MapPoint 2001, a member of the Microsoft Office family of applications, was released to manufacturing on March 15. The software allows customers to visualize business data effectively by using high-quality maps and demographic information that seamlessly integrate with work already done with other Microsoft Office applications. Because MapPoint incorporates familiar Microsoft Office tools, menus and features, customers find it easy to use the product right out of the box, without a lot of time spent in training.

“MapPoint 2001 responds to what we’ve heard from our business customers –they want familiar and easy-to-use tools to help them visualize and communicate their information more clearly,”
said Michael Graff, MapPoint’s product unit manager. “Our goal is to improve daily productivity and decision-making for business people where location is an important factor in their work. We provide them with detailed geographic and demographic information that helps customers see their business data in a whole new way.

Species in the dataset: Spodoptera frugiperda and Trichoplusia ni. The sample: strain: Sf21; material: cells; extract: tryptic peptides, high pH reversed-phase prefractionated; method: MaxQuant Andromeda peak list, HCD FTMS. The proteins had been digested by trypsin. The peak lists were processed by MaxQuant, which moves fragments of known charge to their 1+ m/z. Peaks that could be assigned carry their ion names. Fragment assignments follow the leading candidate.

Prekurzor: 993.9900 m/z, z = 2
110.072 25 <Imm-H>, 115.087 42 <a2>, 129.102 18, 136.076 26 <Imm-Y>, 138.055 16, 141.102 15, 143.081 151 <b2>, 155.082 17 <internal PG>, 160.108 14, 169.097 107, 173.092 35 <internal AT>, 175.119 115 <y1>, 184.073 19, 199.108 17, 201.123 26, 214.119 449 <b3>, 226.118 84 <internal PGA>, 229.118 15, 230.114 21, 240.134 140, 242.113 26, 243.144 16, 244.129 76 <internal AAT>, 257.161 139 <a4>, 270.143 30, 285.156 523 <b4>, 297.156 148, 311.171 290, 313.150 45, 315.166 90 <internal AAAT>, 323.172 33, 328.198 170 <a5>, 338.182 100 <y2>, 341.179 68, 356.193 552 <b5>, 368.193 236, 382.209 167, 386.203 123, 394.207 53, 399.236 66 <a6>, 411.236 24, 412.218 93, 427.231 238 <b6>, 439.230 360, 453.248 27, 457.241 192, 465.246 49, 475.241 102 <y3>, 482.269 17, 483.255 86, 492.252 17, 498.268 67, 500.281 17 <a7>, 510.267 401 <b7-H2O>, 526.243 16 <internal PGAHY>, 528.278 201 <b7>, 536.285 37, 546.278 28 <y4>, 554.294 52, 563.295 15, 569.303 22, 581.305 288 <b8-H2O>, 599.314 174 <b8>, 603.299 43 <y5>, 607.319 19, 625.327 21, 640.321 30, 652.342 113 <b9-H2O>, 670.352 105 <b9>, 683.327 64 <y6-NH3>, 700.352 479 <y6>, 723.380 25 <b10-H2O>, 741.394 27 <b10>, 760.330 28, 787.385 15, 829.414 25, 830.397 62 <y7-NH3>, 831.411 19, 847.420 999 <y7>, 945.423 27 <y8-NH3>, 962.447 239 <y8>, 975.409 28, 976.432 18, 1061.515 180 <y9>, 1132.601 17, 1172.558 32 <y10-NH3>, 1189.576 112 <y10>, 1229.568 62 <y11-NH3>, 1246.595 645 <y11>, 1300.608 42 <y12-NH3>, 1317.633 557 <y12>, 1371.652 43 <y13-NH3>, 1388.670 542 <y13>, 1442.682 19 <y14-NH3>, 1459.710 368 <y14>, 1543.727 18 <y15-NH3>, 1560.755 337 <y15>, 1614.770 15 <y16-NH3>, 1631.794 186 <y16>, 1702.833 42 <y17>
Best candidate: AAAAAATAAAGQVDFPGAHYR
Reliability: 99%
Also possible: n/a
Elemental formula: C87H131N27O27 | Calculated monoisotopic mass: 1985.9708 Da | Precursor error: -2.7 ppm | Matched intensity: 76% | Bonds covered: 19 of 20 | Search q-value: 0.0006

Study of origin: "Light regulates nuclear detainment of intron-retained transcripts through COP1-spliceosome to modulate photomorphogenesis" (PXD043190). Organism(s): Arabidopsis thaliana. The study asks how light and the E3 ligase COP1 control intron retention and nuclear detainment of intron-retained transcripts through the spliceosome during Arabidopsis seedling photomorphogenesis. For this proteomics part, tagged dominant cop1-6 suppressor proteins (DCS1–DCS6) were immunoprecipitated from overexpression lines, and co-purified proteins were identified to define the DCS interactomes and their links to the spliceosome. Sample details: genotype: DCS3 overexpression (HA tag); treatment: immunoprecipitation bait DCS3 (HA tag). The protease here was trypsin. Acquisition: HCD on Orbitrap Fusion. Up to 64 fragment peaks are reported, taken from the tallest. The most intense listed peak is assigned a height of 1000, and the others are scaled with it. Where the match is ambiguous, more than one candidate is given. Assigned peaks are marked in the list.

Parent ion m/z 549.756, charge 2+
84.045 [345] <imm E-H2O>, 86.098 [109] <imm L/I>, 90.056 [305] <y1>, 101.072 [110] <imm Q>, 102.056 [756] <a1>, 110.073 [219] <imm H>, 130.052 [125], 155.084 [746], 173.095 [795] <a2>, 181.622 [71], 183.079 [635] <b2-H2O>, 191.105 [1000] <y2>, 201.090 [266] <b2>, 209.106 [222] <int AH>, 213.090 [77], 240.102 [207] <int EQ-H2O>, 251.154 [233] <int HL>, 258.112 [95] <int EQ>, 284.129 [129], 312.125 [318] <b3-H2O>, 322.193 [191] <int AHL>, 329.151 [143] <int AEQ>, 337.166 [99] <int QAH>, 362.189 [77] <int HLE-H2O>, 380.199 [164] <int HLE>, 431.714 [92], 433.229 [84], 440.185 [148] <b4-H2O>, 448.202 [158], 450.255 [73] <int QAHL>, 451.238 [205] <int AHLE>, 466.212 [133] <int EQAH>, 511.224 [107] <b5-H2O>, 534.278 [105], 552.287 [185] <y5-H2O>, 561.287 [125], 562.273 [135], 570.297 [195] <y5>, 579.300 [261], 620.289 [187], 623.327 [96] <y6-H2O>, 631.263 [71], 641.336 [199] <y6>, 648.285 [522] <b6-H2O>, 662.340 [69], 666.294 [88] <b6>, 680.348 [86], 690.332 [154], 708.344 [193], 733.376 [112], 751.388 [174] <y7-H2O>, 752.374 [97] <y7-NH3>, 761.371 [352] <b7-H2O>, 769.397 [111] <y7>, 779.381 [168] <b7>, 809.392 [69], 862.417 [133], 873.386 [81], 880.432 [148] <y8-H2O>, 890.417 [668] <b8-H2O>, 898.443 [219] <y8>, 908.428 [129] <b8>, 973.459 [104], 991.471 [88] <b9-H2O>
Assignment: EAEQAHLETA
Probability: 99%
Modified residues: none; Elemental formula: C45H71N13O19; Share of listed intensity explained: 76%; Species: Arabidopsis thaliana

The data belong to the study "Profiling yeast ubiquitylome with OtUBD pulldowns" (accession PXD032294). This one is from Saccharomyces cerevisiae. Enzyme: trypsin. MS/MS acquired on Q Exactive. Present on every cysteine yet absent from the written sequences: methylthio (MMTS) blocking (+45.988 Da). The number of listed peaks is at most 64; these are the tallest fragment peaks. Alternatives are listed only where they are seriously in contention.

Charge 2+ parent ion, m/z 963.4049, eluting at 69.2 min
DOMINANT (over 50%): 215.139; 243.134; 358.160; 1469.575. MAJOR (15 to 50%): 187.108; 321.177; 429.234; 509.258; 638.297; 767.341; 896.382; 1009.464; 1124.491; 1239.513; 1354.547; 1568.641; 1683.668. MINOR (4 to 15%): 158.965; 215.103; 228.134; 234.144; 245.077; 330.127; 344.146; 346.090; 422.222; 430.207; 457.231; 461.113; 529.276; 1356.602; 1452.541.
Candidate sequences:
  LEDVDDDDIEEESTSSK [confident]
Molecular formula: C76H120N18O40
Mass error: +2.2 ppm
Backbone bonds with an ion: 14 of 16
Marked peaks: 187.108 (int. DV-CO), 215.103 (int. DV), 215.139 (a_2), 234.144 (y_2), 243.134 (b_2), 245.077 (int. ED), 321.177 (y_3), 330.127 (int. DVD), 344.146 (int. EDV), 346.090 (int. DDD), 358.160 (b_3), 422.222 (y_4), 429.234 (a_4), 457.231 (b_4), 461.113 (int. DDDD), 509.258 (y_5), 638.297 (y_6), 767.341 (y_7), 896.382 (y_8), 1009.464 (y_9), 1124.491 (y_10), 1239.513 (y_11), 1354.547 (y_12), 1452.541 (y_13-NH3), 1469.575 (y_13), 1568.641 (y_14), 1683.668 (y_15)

MapPoint 2001 provides users with a complete set of geographic and demographic data, eliminating the need to purchase additional information before being able to work. Highly accurate address matching is accomplished through the use of street-map information licensed from Geographic Data Technology, Navigation Technologies and Compusearch Micromarketing Data and Systems — leading providers of digital map data for the United States and Canada.